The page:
His answer to this objection might be this passage, which follows the one supra:
But what happened? Instead of taking men’s freedom from them, Thou didst make it greater than ever! Didst Thou forget that man prefers peace, and even death, to freedom of choice in the knowledge of good and evil?*
To which I would respond: our current freedom is not real. It’s a chimera. Only in lifting the veil can we recognize and express its truest power for goodness. It’s amazing to think about how the simple choice to not eat animals, in its rejection of the commercial status quo, furthers that noble goal, one that Alyosha, who lives as a monk, would have understood.
NB: My copy of this book, pictured above, was a gift to me in 1987 by my high school English teacher, Bert Mobley. In it, he wrote, “They say if you read this, you’ll know everything you ever need to know. I doubt that but it’s a great book.”
Indeed it is.
*One wonders if Fyodor Dostoevsky had Edmund Burke’s exclamation in mind—”Massacre, torture, hanging! These are your rights of men!”—when he wrote this passage.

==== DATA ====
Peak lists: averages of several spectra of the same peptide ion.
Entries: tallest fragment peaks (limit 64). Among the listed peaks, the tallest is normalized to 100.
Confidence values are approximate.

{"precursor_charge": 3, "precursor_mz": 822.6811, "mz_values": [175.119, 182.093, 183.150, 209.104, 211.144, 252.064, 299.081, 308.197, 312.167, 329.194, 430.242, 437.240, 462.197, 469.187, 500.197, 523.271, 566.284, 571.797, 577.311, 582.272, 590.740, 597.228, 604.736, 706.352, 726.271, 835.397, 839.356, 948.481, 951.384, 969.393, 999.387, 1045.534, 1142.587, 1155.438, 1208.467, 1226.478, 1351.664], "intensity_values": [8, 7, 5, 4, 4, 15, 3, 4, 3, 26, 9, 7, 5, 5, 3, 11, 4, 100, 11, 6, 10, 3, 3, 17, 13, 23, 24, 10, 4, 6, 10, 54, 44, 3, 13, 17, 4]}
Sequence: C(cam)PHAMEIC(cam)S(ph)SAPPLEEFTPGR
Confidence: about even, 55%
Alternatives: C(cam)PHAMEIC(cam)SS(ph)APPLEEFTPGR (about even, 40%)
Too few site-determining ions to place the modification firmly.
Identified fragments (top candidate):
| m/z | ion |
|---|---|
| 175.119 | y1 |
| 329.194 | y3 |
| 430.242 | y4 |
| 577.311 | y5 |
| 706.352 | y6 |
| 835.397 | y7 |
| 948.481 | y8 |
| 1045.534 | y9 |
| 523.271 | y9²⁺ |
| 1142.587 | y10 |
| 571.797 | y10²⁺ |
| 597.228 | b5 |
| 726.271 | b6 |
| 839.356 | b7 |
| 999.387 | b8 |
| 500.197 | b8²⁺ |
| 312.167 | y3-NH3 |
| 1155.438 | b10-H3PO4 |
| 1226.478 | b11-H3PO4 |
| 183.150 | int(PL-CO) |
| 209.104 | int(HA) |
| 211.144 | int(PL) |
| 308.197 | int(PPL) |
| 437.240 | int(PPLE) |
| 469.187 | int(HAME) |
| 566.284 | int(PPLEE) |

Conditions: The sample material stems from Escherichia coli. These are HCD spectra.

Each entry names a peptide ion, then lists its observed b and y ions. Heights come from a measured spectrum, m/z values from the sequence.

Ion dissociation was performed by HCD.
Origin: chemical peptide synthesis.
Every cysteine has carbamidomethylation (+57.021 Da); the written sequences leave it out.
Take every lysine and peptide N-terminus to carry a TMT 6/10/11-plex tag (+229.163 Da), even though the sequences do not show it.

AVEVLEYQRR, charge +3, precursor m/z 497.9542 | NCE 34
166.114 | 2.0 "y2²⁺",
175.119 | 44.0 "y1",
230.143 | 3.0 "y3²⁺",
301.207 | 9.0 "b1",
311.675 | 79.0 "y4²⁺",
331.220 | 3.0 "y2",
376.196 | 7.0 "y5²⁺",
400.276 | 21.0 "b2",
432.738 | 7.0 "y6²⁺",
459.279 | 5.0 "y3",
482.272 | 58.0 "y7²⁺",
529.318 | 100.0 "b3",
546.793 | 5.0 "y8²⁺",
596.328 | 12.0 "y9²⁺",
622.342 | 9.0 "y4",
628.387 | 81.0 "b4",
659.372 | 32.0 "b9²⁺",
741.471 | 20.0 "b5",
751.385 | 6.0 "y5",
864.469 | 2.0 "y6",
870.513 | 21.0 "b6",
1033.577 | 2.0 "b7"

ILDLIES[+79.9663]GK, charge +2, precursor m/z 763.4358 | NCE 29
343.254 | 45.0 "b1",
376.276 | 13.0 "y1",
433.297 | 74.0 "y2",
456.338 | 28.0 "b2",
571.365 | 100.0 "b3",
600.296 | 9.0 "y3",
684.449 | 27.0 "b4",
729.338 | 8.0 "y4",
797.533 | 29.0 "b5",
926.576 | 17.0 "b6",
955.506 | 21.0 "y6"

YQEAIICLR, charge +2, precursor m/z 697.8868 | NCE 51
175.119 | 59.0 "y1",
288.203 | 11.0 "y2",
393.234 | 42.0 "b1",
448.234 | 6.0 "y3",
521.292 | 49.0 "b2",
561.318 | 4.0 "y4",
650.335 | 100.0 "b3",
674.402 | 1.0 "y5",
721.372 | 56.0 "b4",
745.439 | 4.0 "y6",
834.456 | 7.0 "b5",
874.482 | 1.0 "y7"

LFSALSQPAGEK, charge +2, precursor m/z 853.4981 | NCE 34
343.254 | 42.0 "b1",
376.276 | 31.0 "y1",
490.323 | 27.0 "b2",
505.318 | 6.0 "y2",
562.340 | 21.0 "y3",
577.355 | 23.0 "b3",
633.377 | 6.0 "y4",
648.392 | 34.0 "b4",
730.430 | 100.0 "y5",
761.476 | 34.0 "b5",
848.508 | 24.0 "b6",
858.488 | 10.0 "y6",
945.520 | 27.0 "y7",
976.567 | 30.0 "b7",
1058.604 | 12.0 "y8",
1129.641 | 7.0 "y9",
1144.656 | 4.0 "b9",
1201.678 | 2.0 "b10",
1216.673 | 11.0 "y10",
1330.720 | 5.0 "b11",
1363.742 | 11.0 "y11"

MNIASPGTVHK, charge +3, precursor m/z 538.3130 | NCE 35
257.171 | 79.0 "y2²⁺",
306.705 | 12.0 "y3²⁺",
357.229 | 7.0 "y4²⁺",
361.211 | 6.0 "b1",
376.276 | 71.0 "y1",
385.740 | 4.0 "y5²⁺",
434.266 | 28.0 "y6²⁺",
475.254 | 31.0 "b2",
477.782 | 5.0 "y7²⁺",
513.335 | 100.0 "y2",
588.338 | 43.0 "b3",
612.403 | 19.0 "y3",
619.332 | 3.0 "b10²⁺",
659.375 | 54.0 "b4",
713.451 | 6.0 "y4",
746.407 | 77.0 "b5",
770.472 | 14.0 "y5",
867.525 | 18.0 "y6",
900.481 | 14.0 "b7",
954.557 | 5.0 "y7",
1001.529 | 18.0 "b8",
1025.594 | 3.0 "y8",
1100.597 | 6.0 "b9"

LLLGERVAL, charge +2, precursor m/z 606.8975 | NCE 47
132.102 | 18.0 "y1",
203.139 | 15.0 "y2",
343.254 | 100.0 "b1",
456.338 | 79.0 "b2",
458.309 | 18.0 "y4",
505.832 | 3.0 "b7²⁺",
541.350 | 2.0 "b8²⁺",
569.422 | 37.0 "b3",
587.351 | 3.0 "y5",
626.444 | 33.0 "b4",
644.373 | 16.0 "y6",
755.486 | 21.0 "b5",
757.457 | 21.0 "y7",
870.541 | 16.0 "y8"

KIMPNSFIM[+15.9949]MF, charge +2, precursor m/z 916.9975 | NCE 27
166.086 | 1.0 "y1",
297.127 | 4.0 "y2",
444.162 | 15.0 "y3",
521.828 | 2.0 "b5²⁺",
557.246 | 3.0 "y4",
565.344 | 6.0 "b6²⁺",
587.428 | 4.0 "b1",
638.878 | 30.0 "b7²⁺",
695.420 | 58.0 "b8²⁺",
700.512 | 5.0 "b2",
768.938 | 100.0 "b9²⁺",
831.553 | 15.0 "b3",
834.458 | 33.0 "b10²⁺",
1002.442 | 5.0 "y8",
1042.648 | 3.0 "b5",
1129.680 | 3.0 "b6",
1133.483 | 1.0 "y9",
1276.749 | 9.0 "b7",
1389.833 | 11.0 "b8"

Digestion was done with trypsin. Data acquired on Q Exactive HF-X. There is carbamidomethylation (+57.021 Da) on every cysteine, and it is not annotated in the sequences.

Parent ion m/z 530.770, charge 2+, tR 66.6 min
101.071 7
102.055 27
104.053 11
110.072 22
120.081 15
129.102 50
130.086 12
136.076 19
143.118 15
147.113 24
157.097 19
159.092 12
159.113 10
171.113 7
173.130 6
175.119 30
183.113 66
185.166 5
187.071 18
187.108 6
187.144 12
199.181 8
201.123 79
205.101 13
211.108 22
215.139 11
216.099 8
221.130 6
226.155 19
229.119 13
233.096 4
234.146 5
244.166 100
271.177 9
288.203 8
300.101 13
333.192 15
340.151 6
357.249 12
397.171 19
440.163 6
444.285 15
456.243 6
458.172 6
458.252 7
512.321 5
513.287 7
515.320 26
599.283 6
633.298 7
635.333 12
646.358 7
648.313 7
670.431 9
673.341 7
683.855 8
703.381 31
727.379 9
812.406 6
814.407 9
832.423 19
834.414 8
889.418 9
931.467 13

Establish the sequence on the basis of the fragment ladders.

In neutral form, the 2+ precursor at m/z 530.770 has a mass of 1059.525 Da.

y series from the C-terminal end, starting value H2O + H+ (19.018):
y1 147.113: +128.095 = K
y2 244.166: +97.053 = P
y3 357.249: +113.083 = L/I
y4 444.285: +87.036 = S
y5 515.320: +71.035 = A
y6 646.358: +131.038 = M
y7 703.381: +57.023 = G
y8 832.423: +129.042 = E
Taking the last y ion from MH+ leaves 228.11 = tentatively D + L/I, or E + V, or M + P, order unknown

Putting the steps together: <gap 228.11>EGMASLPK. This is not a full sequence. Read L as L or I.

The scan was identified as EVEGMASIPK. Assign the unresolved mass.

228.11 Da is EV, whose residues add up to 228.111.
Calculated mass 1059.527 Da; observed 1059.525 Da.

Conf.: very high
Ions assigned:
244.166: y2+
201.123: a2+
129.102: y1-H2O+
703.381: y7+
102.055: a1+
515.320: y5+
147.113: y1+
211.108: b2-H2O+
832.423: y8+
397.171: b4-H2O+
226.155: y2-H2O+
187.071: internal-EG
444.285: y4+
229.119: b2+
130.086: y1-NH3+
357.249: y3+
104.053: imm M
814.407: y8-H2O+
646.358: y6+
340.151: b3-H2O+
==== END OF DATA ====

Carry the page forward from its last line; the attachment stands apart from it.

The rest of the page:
This is hard. Some of you may have noticed that pattrice jones left a comment to my last post. She wrote:
Speaking of social justice:
The Associated Press, The New York Times and The Washington Post all restrict usage of the term “homosexual” — a word whose clinical history and pejorative connotations are routinely exploited by anti-gay extremists to suggest that lesbians and gay men are somehow diseased or psychologically/emotionally disordered, and which, as The Washington Post notes, “can be seen as a slur.”
I feel the need to provide context (that, in a way, pattrice was kind enough not to provide). pattrice and Miriam Jones were pivotal figures in The Politics of the Pasture. VINE, the organization they founded, is, after all, what made the story of Bill and Lou a story. In the course of writing about VINE and the women who run it, I reported that they all were, as I was told, gay (this is no longer the case). However, in the book, I used the term “homosexual.” I had NO IDEA that this was a term of derision. Honestly, no clue. However, my ignorance on this point in no way obviates the need for a public apology, which this is. I’m genuinely sorry for using terminology that not only pattrice, but I’m sure others, interpreted as unfair, if not a slur.
Not sure what to say beyond that, other than wallow in the irony that the backlash I certainly expected would come has come from a source for whom I’ve the utmost respect. As I expressed to pattrice in a private e-mail exchange, clearly, despite my intentions, I’ve failed.
All that’s left to do is learn.